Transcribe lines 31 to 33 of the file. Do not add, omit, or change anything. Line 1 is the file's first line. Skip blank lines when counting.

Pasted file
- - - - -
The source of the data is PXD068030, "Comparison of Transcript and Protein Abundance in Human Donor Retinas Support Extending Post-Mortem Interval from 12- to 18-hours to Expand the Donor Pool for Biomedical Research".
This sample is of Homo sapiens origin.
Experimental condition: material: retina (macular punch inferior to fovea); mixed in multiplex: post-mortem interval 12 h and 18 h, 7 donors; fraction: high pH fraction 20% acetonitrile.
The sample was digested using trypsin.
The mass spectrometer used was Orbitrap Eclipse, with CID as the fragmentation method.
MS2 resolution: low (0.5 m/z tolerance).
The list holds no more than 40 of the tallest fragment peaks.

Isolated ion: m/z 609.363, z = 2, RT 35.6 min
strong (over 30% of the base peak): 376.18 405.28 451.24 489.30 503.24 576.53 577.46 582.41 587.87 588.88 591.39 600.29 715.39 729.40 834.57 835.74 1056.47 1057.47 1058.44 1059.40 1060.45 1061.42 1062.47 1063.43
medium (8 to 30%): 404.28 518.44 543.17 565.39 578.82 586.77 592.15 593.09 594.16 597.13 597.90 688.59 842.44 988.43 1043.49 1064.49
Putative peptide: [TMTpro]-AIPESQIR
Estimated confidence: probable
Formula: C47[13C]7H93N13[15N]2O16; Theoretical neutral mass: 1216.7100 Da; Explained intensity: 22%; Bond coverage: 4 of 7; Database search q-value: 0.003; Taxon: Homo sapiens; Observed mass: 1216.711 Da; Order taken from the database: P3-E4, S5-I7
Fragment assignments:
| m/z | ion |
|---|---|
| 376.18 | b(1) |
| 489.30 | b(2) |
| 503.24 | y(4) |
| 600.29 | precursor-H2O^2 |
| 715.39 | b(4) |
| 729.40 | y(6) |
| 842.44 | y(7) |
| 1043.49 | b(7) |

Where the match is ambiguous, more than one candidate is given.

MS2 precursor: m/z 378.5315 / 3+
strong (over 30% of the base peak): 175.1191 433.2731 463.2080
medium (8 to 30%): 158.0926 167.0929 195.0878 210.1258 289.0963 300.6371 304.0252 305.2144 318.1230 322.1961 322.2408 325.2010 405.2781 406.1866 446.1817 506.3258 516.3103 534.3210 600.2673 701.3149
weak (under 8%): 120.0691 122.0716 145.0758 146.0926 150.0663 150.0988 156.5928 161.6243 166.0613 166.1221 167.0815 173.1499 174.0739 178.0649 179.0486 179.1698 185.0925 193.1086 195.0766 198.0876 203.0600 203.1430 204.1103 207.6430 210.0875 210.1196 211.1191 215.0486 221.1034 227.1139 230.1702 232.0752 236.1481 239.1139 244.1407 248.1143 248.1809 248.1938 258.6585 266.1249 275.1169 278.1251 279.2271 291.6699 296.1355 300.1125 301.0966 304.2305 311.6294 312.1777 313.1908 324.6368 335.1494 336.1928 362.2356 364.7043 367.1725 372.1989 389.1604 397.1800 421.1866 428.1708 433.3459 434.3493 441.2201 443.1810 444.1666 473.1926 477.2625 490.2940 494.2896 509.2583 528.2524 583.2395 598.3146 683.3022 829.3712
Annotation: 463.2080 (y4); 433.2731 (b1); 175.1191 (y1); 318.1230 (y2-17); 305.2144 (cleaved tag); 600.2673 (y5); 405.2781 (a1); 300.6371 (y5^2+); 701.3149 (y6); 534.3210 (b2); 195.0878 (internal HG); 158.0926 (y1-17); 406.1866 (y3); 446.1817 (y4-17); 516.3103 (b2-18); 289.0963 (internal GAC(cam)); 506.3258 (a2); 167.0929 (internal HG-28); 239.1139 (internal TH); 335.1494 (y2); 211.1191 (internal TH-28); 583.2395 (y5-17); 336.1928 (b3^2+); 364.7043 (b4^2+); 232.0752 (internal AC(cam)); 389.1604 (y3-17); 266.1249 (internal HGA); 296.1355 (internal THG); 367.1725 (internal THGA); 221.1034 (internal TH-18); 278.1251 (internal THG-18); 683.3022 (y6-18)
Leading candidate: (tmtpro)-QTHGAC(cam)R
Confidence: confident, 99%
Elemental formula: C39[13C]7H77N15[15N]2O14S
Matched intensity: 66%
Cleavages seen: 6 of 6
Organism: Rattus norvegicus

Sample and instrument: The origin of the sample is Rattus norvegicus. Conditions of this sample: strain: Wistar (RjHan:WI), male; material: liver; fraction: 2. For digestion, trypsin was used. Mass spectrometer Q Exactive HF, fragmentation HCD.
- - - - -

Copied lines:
Leading candidate: (tmtpro)-QTHGAC(cam)R
Confidence: confident, 99%
Elemental formula: C39[13C]7H77N15[15N]2O14S